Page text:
The turnover rate of a company directly influences the running of a business in different ways. Turnover rate affects employee performance but it also has a decisive influence on the employer branding of your company.
- What does a turnover rate mean?
If a given position or multiple positions end up unfilled frequently and the same position has to be filled regularly, then there’s a high turnover rate.
- Kinds of turnover
1. Voluntary rotation: takes place when an employee leaves the company voluntarily.
2. Involuntary rotation: takes place when an employee leaves the company involuntary.
- The reasons of the turnover rate at your company
In some cases the main motive will be the employee’s responsibility, but a lot of times it may have to do with the way of doing things in your company.
- Consequences of a high turnover rate
Low productivity in your employees is a direct cause and one of the most visible. Additionally, constant changes worsen the atmosphere and fail to create a shared company culture.
- The cost of a high turnover rate
The costs associated to employee rotation are quantifiable and have an important economic impact in your company.
- Lowering the turnover rate
Offering benefits you can lower the turnover rate in your company.
What does a turnover rate mean?
We can say that each time an employee enters or exits a company there’s a rotation in staff. If a given position or multiple positions end up unfilled frequently and the same position has to be filled regularly, then there’s a high turnover rate.
A high employee rotation has some pretty negative effects on a company and if you find yourself at that point is important that you stop and analyze why that’s happening so you can take action and make the right decisions to lower it.
To conduct a better approach of the turnover at your company you have to take into consideration the data extracted from all the people that has abandoned your company at least this last year. In this calculations you shouldn’t include those who have abandoned the company for reasons like retirement, you should only take into account people who have left because they weren’t happy with the company, their position or their responsibilities.
Kinds of Turnover.
The truth is, there’s not just one kind of job rotation but can be divided in two big groups:
Like the name says, this kind of job rotation takes place when an employee leaves the company voluntarily. The causes for this can be different, but the more common are: finding a better job in a new company, disagreements between colleagues, consider you aren’t being appreciated or paid enough and not adapting to the company’s culture, etc.
Evidently, you can never satisfy everyone nor the condition you offer will be to the liking of all, but within your possibilities you have to create a comfortable atmosphere in your company and recognise the merits and achievements of your employees so they can feel validated and their work recognised and compensated.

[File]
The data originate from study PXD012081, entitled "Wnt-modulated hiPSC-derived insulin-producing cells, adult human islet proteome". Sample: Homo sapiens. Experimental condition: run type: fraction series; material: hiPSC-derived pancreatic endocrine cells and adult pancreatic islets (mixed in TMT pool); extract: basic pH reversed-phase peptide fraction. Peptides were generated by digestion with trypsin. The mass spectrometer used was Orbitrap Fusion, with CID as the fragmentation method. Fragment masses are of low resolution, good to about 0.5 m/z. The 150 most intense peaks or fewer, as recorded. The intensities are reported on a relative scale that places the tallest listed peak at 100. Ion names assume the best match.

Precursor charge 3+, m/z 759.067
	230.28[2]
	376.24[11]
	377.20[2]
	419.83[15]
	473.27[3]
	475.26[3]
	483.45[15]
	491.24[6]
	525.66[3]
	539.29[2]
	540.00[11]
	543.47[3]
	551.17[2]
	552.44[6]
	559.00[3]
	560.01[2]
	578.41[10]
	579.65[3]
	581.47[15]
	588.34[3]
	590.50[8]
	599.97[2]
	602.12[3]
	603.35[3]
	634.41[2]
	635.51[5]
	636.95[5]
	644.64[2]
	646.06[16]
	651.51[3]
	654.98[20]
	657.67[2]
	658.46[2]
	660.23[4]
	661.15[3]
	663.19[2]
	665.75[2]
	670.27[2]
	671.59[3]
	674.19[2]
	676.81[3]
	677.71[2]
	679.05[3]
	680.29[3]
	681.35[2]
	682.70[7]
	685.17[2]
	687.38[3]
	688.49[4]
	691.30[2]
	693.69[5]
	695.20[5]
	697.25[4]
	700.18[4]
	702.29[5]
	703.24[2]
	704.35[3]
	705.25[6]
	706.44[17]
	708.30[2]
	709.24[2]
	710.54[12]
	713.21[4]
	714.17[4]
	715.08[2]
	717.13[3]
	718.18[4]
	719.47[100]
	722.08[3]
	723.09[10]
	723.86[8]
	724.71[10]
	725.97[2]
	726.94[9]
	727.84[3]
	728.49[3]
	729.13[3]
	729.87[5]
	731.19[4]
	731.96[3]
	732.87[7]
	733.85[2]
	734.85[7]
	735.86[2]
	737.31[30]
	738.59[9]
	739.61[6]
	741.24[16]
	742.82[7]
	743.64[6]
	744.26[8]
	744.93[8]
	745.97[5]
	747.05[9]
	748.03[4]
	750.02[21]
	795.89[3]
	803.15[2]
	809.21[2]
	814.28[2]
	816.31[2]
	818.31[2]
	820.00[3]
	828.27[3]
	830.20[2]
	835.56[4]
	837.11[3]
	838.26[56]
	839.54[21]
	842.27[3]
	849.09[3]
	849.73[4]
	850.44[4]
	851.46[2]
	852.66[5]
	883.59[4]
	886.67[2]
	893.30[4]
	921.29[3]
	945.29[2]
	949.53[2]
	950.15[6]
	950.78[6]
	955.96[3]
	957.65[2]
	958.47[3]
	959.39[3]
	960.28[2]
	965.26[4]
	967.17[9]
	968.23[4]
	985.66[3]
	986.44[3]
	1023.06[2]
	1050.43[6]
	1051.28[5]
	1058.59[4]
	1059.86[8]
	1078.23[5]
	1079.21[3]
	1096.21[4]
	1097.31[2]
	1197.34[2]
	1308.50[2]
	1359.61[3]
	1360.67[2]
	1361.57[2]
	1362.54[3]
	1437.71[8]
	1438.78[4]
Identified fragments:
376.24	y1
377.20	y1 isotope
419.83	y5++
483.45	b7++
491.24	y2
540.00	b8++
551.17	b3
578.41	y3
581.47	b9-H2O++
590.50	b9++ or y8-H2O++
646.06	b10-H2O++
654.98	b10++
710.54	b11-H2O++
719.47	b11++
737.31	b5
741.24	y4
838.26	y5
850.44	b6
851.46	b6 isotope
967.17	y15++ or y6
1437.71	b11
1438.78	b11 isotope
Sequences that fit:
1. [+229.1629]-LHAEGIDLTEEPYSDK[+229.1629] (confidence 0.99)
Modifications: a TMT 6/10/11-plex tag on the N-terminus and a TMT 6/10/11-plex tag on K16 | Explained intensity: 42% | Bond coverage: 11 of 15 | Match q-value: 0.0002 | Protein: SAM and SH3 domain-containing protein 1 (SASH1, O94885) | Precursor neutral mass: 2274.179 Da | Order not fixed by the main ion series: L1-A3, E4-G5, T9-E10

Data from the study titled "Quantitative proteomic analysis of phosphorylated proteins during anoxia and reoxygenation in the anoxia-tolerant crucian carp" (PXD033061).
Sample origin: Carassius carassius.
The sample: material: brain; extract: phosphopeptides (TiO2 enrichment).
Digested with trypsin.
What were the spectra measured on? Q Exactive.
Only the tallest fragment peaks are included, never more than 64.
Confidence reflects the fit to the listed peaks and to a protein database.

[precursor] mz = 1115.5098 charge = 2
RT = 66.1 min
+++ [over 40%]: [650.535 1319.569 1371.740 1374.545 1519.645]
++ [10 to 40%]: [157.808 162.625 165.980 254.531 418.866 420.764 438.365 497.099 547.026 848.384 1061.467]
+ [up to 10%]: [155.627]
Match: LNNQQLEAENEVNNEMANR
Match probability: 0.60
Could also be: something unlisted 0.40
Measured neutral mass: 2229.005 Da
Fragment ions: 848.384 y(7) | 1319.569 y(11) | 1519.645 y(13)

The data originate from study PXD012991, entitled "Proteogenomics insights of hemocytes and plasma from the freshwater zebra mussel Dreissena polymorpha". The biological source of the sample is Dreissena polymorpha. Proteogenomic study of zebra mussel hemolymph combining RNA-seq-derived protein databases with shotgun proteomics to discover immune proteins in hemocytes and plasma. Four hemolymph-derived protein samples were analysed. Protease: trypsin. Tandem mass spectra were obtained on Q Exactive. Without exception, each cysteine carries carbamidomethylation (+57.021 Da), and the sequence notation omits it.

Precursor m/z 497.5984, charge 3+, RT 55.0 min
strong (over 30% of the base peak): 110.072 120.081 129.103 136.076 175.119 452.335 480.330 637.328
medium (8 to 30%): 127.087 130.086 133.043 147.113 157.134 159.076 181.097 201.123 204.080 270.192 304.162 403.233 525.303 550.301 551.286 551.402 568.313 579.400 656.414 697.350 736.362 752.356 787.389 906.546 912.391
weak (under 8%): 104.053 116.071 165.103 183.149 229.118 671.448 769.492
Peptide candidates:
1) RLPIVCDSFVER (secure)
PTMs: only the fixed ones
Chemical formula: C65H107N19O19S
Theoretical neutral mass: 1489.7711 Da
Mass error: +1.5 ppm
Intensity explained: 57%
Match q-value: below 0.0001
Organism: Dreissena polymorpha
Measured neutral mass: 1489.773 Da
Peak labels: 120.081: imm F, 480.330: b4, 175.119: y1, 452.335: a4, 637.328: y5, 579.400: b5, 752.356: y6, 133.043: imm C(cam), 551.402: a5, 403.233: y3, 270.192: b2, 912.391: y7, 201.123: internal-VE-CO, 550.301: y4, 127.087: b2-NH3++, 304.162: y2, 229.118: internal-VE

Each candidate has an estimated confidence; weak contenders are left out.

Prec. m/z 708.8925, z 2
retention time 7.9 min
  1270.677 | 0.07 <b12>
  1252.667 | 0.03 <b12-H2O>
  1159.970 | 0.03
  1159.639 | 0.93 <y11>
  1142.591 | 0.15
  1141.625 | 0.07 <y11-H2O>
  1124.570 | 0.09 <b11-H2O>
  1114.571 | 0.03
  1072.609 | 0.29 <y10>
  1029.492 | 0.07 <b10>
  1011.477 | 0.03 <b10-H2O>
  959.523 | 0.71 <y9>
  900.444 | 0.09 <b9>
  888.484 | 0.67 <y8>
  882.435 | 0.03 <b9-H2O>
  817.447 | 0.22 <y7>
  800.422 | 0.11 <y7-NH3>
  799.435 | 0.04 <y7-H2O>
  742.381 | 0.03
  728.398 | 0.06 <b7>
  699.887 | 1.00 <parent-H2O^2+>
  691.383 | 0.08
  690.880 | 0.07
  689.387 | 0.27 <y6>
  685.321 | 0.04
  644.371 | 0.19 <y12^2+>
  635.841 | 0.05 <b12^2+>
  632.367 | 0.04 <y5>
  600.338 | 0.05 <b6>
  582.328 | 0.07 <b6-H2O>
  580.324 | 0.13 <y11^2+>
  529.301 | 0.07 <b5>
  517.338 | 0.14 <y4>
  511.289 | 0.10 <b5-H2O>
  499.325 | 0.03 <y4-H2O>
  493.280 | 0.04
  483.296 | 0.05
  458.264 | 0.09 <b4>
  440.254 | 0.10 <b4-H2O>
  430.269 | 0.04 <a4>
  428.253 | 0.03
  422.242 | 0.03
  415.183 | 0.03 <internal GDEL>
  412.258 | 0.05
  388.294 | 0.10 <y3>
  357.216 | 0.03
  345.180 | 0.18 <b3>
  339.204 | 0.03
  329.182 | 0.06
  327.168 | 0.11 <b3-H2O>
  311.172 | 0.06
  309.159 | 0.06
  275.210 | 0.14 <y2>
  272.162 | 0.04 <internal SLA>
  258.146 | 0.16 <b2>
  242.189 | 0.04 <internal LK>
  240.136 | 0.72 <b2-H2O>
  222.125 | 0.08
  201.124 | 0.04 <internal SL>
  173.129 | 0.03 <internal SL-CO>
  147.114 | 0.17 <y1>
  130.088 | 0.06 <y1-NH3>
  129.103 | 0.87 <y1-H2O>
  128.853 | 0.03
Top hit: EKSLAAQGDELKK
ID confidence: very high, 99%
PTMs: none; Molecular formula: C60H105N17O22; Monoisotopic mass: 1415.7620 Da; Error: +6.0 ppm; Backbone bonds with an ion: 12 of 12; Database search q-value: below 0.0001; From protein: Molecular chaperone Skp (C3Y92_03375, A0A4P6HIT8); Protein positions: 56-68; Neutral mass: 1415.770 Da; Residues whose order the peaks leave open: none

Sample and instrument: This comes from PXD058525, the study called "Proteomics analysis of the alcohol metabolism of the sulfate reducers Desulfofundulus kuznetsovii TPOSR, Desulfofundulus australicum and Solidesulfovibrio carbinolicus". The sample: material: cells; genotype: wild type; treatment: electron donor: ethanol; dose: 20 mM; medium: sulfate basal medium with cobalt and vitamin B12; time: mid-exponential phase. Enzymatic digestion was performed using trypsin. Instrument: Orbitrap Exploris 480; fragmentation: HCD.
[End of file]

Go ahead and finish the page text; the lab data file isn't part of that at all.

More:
These are causes that come after hiring an employee but sometimes they can also come from a bad recruitment process, where the new employees are hired without paying enough attention to them matching the position or the company culture.
2-Involuntary job rotation
If the worker leaves the company not because they want but because they have to be fired, then the employee rotation is involuntarily. And even then you have to think about how that can be caused by something that’s being done wrong. These kinds of involuntarily rotations can’t be avoided 100%, but it’s best to minimize them to the lowest possible.
The reasons of the turnover rate at your company
In some cases the main motive will be the employee’s responsibility, but a lot of times it may have to do with the way of doing things in your company. In these cases one has to think, what can I do to lower the turnover rate in my company? So here you’ll find some of the more common causes of turnover and a few advises on how to reduce it.
Not being able to grow inside the company
No one likes to feel stuck in their personal or professional lives, everyone searches for an evolution in their job and inside the company. A discouraged employee means a cost of 3.400€ for every 10.000€ of their salary, discouragement means apathy and demotivation and that’s the least you want happening to your business.
Avoid that creating an environment with opportunities for your employees. Give them training for their personal growth and tools that will help them improve the abilities required for their job. Show your workers -with promotions and benefits- that those who work, win.
The salary is not right